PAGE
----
Going beyond the law

Aziz, who is a former tax lawyer, says that, especially for these types of companies, the tax affairs are “quite confused”.

“There are a lot of grey zones and the company may say we are just tax planning, which is quite fair – they are compliant with law – but sometimes you have to go beyond the law on tax as it isn’t perfect.”

She adds that for the business models of large technology companies or pharmaceutical companies the tax regulations were made around 60 years ago and have not been modernised.

“A lot of governments are looking into improving their regulation, but at the same time I think investors can play a crucial role,” Aziz says. “It doesn’t make sense that as a company, if you are working towards ESG and embedding sustainability, that you don’t have a tax policy in place and it’s not an interest of the board.”

She says companies need to report on their tax affairs, calling it one of the biggest obstacles to understanding whether a company has tax havens, for example.

The engagement with companies on tax needs to be consistent and it can take multiple years to see results, she adds, but more companies are starting to publish a tax policy.

Companies having a clearly defined tax policy is one tenet of PIRC. In May, it published its recommendations for companies on their tax affairs and outlined how it thinks asset owners and managers should vote on them.

Like KLP, tax avoidance is a sustainability issue for PIRC, the pension fund clients of which typically have a responsible investor focus. “Taxes have been identified as a key driver of inequality,” says Katie Hepworth, responsible tax lead at PIRC. “It is a core issue that we engage on because we believe the growing inequality really undermines investment growth over the longer term.”

PIRC launched an initiative in December 2021 on responsible taxation in partnership with non-governmental organisation the Centre for International Corporate Tax Accountability and Research to push companies to align their tax approach to their overall business and sustainability strategies, and not just seek to optimise the amount of taxes paid.

PIRC’s tax expectation document sets out how it expects companies to act. It says a company will comply with the spirit and letter of the law and commit to paying taxes where profits are earned and should publish country-by-country reporting of tax and financial information, in line with international standards, such as the GRI Tax Standard. The board should also take into account how remuneration may influence management’s approach to tax planning.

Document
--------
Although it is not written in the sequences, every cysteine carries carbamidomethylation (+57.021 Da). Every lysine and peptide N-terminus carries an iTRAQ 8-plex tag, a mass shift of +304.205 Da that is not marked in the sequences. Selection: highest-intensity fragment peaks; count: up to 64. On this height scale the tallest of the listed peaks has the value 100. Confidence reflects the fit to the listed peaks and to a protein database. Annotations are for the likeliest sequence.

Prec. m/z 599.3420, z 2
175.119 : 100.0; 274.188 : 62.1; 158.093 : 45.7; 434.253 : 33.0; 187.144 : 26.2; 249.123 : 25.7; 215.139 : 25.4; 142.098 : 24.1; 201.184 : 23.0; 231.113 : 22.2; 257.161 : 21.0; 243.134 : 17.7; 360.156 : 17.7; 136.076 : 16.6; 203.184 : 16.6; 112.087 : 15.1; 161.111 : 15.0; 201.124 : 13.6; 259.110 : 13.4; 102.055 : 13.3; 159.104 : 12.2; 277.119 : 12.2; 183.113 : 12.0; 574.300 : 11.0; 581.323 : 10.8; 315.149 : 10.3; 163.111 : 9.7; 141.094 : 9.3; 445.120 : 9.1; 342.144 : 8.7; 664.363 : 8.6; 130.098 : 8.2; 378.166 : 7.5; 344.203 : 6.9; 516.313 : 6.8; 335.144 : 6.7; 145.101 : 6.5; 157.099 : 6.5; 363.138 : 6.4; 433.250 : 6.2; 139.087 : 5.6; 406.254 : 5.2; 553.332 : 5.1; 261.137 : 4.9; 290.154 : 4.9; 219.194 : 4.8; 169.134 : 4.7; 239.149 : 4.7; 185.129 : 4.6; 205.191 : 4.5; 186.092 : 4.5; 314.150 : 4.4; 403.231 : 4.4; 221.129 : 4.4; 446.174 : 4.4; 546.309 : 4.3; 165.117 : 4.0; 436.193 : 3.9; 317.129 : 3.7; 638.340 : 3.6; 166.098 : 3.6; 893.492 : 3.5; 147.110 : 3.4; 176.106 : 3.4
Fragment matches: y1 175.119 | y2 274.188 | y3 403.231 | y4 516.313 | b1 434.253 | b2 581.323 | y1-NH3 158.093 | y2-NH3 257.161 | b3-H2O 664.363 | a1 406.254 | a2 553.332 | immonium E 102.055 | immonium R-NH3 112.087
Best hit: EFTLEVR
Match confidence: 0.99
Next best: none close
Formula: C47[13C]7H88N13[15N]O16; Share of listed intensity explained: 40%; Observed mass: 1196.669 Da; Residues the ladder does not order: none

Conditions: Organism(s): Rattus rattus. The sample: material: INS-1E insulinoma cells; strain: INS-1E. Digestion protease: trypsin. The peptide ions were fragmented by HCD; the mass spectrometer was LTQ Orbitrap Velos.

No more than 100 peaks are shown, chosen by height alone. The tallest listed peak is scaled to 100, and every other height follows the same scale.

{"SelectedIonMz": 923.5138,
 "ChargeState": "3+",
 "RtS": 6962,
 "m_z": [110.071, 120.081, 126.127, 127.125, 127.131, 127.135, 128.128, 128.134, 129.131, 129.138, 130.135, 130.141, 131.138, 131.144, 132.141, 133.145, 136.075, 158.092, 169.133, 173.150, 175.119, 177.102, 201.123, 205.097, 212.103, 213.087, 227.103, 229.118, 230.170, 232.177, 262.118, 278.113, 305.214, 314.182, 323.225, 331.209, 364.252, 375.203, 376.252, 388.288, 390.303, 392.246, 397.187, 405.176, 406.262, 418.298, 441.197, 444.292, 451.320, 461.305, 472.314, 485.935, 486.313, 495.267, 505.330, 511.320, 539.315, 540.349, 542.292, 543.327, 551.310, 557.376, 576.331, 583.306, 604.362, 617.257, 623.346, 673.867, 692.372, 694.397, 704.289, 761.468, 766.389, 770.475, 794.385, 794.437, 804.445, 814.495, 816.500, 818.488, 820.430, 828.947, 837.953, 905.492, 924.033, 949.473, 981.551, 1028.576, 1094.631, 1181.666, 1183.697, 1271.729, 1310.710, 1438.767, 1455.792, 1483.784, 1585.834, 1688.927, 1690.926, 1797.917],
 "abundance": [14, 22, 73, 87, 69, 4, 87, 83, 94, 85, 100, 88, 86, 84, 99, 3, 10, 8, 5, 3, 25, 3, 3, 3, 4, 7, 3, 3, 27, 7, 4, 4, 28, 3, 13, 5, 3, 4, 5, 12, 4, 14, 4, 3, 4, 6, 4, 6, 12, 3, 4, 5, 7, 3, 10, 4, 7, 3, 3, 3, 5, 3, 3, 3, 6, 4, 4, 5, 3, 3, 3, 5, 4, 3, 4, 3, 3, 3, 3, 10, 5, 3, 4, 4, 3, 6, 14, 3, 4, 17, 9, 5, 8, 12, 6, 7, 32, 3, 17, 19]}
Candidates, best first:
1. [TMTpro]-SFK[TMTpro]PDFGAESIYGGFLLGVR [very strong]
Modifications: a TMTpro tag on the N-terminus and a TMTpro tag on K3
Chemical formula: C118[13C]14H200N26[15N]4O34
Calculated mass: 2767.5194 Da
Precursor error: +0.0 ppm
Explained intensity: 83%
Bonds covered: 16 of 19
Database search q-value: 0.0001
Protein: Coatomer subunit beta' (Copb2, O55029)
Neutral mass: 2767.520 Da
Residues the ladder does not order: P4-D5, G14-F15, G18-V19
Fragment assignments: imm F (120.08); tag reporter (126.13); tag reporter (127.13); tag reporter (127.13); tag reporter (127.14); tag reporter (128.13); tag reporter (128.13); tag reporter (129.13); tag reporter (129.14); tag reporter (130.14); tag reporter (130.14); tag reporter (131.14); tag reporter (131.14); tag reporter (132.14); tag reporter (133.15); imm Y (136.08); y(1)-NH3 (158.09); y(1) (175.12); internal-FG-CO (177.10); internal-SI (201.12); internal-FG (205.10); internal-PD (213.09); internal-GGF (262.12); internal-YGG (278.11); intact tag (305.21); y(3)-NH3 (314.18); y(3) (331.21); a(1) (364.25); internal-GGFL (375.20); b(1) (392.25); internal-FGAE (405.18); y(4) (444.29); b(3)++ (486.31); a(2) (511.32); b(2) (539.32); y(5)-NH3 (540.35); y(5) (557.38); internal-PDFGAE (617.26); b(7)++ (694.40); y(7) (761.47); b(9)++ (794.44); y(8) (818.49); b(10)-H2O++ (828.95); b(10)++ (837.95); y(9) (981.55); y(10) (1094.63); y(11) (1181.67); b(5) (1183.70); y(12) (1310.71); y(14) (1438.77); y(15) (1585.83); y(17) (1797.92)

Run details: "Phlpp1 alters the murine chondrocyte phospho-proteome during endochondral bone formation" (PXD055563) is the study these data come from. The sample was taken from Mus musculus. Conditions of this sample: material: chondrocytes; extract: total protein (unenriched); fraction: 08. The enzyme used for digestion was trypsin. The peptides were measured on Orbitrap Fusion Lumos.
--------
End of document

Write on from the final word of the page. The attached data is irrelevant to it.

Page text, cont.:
Alongside this, PIRC is engaging with around 30 companies on tax. Although PIRC has not publicly detailed all of its engagements, it says it has escalated to shareholder proposals conversations with Amazon, Microsoft and Cisco, asking all three to produce tax transparency reports aligned with the Global Reporting Initiative tax standard.

OECD alignment on tax

Despite the political rumblings in the US and the EU, Hayworth is hopeful the OECD landmark tax agreement will prove groundbreaking.

The deal, inked in 2021, requires multinational companies with annual revenues of more than €750m to pay a “top-up tax” on profits in any jurisdiction where they operate to make sure they pay a 15% tax rate wherever they make sales in a bid to cut out profit shifting. It is estimated these tax practices can reduce tax revenues and cost governments globally between $100bn and $600bn annually.

There is a long way to go, however. A review of the top ten asset managers by PIRC has found only one, Amundi, had a public policy or voting guidelines that substantively addressed tax.

However, Fidelity’s voting policies state it will not support financial statements where it has “concerns about the transparency of key issues, including material weaknesses and fairness in the company’s tax policies”, and Allianz did participate in environmental non-profit The B Team’s development of tax reporting standards.

Still, engaging in tax affairs is both complicated, sensitive and politically charged. And while more investors are looking to engage on a subject that has a huge impact on social equality (not to mention climate and the environment), building technical expertise to handle it well will prove crucial. Something KLP’s Aziz understands very well.